The whole quantity of industry annually employed in order to bring any commodity to market, naturally suits itself in this manner to the effectual demand. It naturally aims at bringing always that precise quantity thither which may be sufficient to supply, and no more than supply, that demand.
But in fome employments the fame quantity of industry will in different years produce very different quantities of commodities; while in others it will produce always the same, or very nearly the same. The same number of labourers in husbandry will, in different years, produce very different quantities of corn, wine, oil, hops, &c. But the fame number of spinners and weavers will every year produce the same or very nearly the same quantity of linen and woollen
BO O K cloth. It is only the average produce of the . I. one fpecies of industry which can be suited in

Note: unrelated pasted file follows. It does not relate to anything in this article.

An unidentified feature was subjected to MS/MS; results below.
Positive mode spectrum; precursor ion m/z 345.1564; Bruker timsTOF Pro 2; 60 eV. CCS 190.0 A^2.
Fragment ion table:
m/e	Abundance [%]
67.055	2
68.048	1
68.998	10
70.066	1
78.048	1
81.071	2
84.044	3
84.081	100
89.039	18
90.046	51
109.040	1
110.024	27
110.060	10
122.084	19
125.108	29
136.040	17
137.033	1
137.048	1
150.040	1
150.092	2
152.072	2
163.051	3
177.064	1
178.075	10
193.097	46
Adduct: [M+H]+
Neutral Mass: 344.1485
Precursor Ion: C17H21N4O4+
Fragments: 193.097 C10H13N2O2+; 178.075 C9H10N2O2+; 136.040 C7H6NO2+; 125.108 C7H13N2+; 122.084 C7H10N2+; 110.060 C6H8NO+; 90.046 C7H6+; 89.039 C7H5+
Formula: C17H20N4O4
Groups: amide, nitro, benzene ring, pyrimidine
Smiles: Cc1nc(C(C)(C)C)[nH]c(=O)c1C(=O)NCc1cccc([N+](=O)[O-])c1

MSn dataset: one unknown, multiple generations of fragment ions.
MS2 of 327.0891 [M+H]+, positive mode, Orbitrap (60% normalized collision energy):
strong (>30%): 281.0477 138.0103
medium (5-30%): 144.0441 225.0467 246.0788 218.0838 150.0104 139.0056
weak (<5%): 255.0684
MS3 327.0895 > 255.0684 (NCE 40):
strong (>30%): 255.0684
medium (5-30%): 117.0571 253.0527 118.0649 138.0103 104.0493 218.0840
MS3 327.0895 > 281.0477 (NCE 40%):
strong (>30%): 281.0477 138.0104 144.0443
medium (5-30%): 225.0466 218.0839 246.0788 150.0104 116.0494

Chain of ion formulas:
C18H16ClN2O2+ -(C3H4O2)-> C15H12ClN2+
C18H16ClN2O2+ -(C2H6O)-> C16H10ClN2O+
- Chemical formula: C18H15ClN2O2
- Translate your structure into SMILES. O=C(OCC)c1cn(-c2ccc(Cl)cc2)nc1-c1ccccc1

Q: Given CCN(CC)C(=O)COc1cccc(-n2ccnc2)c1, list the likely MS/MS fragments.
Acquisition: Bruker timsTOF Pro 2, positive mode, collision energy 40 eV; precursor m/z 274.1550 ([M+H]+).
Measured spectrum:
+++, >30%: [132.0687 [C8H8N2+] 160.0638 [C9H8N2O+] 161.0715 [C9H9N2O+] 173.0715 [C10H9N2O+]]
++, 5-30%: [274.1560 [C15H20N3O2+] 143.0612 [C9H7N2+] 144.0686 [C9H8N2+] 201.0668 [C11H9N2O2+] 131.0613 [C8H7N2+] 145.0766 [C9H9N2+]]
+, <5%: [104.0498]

any respect to the effectual demand ; and as its actual produce is frequently much greater and frequently much less than its average produce, the quantity of the commodities brought to market will sometimes exceed a good deal, and some, times fall short a good deal, of the effectual demand. Even though that demand therefore should continue always the same, their market price will be liable to great fluctuations, will sometimes fall a good deal below, and sometimes. rise a good deal above, their natural price. In the other species of industry, the produce of equal quantities of labour being always the same, or very nearly the same, it can be more exactly suited to the effectual demand. While that demand continues the same, therefore, the mar. ket price of the commodities is likely to do so too, and to be either altogether, or as nearly as can be judged of, the same with the natural price. That the price of linen and woollen cloth is liable neither to such frequent nor to such great variations as the price of corn, every man's experience will inform him. The price of the one species of commodities varies only with the vari. ations in the demand : That of the other varies not only with the variations in the demand, but with the much greater and more frequent varia, tions in the quantity of what is brought to mar. ket in order to supply that demand,